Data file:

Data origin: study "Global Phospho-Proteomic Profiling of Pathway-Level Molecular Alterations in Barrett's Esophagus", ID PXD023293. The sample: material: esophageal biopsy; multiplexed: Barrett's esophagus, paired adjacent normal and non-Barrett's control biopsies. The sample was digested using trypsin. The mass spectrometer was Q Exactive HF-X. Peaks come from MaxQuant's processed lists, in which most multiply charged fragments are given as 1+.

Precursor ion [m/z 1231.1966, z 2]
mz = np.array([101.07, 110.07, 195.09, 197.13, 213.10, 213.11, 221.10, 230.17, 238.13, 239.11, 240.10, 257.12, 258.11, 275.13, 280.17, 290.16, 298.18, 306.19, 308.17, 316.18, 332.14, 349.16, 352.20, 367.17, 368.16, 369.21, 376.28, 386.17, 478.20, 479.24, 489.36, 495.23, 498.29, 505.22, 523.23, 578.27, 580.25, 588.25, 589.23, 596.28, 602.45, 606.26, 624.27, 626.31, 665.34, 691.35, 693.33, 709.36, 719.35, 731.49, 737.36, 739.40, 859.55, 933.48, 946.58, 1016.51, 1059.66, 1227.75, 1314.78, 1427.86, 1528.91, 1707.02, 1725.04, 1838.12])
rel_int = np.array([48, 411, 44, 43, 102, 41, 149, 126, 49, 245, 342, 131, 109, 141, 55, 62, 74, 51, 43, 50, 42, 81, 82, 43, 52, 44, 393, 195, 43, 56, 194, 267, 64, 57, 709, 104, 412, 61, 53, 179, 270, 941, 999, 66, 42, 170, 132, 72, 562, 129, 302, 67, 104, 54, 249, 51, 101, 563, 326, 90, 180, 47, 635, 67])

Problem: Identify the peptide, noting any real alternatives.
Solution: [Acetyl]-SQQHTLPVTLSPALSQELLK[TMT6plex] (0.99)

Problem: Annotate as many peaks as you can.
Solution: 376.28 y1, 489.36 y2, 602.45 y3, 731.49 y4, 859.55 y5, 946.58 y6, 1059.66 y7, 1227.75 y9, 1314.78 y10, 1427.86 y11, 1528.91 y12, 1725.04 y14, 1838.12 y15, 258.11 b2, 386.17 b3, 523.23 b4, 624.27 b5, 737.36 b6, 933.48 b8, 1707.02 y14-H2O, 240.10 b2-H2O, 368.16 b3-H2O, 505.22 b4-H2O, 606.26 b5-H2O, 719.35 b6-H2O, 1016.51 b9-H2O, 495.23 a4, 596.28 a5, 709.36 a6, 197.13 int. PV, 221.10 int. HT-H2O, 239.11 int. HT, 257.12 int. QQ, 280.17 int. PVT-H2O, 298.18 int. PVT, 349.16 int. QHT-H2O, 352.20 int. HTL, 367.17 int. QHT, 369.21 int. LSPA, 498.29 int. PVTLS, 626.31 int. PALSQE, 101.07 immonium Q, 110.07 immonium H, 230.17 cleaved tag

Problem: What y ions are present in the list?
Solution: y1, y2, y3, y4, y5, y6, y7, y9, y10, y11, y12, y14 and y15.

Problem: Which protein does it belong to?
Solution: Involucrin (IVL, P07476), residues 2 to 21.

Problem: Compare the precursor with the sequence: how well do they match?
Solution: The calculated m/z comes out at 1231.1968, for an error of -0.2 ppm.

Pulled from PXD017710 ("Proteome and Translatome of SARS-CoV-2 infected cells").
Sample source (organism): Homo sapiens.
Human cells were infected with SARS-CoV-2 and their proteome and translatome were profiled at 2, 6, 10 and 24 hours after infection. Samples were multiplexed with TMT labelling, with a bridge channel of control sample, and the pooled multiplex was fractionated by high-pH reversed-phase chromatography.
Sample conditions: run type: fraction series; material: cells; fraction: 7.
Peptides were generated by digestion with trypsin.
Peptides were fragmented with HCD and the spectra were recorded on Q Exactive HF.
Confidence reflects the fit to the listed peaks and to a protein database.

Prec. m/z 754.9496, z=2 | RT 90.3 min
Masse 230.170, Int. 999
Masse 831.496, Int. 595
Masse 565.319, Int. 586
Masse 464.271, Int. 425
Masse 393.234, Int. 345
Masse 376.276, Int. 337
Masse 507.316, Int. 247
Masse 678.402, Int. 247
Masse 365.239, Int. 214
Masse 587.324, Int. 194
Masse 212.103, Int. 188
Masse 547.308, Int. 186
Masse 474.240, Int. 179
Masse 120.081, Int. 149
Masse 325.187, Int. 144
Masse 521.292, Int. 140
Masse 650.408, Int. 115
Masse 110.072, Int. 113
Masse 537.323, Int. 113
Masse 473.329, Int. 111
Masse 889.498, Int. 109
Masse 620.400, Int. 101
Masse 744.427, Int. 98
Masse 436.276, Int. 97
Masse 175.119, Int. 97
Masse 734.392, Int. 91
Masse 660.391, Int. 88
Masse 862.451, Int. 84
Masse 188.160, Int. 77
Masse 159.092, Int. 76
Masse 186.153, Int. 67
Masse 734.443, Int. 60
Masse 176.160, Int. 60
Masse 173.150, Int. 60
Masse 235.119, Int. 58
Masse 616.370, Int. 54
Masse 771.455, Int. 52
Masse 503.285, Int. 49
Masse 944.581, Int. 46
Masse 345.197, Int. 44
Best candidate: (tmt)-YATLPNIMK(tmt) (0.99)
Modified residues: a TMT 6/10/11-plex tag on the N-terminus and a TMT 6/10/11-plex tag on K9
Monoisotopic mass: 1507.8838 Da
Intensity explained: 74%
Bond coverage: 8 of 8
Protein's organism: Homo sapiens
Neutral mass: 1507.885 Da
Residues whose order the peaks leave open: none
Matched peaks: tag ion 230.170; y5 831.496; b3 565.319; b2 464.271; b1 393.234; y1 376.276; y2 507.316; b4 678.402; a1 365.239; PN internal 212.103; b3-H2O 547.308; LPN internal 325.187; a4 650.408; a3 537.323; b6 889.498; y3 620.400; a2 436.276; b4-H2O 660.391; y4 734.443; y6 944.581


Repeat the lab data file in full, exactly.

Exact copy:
Data origin: study "Global Phospho-Proteomic Profiling of Pathway-Level Molecular Alterations in Barrett's Esophagus", ID PXD023293. The sample: material: esophageal biopsy; multiplexed: Barrett's esophagus, paired adjacent normal and non-Barrett's control biopsies. The sample was digested using trypsin. The mass spectrometer was Q Exactive HF-X. Peaks come from MaxQuant's processed lists, in which most multiply charged fragments are given as 1+.

Precursor ion [m/z 1231.1966, z 2]
mz = np.array([101.07, 110.07, 195.09, 197.13, 213.10, 213.11, 221.10, 230.17, 238.13, 239.11, 240.10, 257.12, 258.11, 275.13, 280.17, 290.16, 298.18, 306.19, 308.17, 316.18, 332.14, 349.16, 352.20, 367.17, 368.16, 369.21, 376.28, 386.17, 478.20, 479.24, 489.36, 495.23, 498.29, 505.22, 523.23, 578.27, 580.25, 588.25, 589.23, 596.28, 602.45, 606.26, 624.27, 626.31, 665.34, 691.35, 693.33, 709.36, 719.35, 731.49, 737.36, 739.40, 859.55, 933.48, 946.58, 1016.51, 1059.66, 1227.75, 1314.78, 1427.86, 1528.91, 1707.02, 1725.04, 1838.12])
rel_int = np.array([48, 411, 44, 43, 102, 41, 149, 126, 49, 245, 342, 131, 109, 141, 55, 62, 74, 51, 43, 50, 42, 81, 82, 43, 52, 44, 393, 195, 43, 56, 194, 267, 64, 57, 709, 104, 412, 61, 53, 179, 270, 941, 999, 66, 42, 170, 132, 72, 562, 129, 302, 67, 104, 54, 249, 51, 101, 563, 326, 90, 180, 47, 635, 67])

Problem: Identify the peptide, noting any real alternatives.
Solution: [Acetyl]-SQQHTLPVTLSPALSQELLK[TMT6plex] (0.99)

Problem: Annotate as many peaks as you can.
Solution: 376.28 y1, 489.36 y2, 602.45 y3, 731.49 y4, 859.55 y5, 946.58 y6, 1059.66 y7, 1227.75 y9, 1314.78 y10, 1427.86 y11, 1528.91 y12, 1725.04 y14, 1838.12 y15, 258.11 b2, 386.17 b3, 523.23 b4, 624.27 b5, 737.36 b6, 933.48 b8, 1707.02 y14-H2O, 240.10 b2-H2O, 368.16 b3-H2O, 505.22 b4-H2O, 606.26 b5-H2O, 719.35 b6-H2O, 1016.51 b9-H2O, 495.23 a4, 596.28 a5, 709.36 a6, 197.13 int. PV, 221.10 int. HT-H2O, 239.11 int. HT, 257.12 int. QQ, 280.17 int. PVT-H2O, 298.18 int. PVT, 349.16 int. QHT-H2O, 352.20 int. HTL, 367.17 int. QHT, 369.21 int. LSPA, 498.29 int. PVTLS, 626.31 int. PALSQE, 101.07 immonium Q, 110.07 immonium H, 230.17 cleaved tag

Problem: What y ions are present in the list?
Solution: y1, y2, y3, y4, y5, y6, y7, y9, y10, y11, y12, y14 and y15.

Problem: Which protein does it belong to?
Solution: Involucrin (IVL, P07476), residues 2 to 21.

Problem: Compare the precursor with the sequence: how well do they match?
Solution: The calculated m/z comes out at 1231.1968, for an error of -0.2 ppm.

Pulled from PXD017710 ("Proteome and Translatome of SARS-CoV-2 infected cells").
Sample source (organism): Homo sapiens.
Human cells were infected with SARS-CoV-2 and their proteome and translatome were profiled at 2, 6, 10 and 24 hours after infection. Samples were multiplexed with TMT labelling, with a bridge channel of control sample, and the pooled multiplex was fractionated by high-pH reversed-phase chromatography.
Sample conditions: run type: fraction series; material: cells; fraction: 7.
Peptides were generated by digestion with trypsin.
Peptides were fragmented with HCD and the spectra were recorded on Q Exactive HF.
Confidence reflects the fit to the listed peaks and to a protein database.

Prec. m/z 754.9496, z=2 | RT 90.3 min
Masse 230.170, Int. 999
Masse 831.496, Int. 595
Masse 565.319, Int. 586
Masse 464.271, Int. 425
Masse 393.234, Int. 345
Masse 376.276, Int. 337
Masse 507.316, Int. 247
Masse 678.402, Int. 247
Masse 365.239, Int. 214
Masse 587.324, Int. 194
Masse 212.103, Int. 188
Masse 547.308, Int. 186
Masse 474.240, Int. 179
Masse 120.081, Int. 149
Masse 325.187, Int. 144
Masse 521.292, Int. 140
Masse 650.408, Int. 115
Masse 110.072, Int. 113
Masse 537.323, Int. 113
Masse 473.329, Int. 111
Masse 889.498, Int. 109
Masse 620.400, Int. 101
Masse 744.427, Int. 98
Masse 436.276, Int. 97
Masse 175.119, Int. 97
Masse 734.392, Int. 91
Masse 660.391, Int. 88
Masse 862.451, Int. 84
Masse 188.160, Int. 77
Masse 159.092, Int. 76
Masse 186.153, Int. 67
Masse 734.443, Int. 60
Masse 176.160, Int. 60
Masse 173.150, Int. 60
Masse 235.119, Int. 58
Masse 616.370, Int. 54
Masse 771.455, Int. 52
Masse 503.285, Int. 49
Masse 944.581, Int. 46
Masse 345.197, Int. 44
Best candidate: (tmt)-YATLPNIMK(tmt) (0.99)
Modified residues: a TMT 6/10/11-plex tag on the N-terminus and a TMT 6/10/11-plex tag on K9
Monoisotopic mass: 1507.8838 Da
Intensity explained: 74%
Bond coverage: 8 of 8
Protein's organism: Homo sapiens
Neutral mass: 1507.885 Da
Residues whose order the peaks leave open: none
Matched peaks: tag ion 230.170; y5 831.496; b3 565.319; b2 464.271; b1 393.234; y1 376.276; y2 507.316; b4 678.402; a1 365.239; PN internal 212.103; b3-H2O 547.308; LPN internal 325.187; a4 650.408; a3 537.323; b6 889.498; y3 620.400; a2 436.276; b4-H2O 660.391; y4 734.443; y6 944.581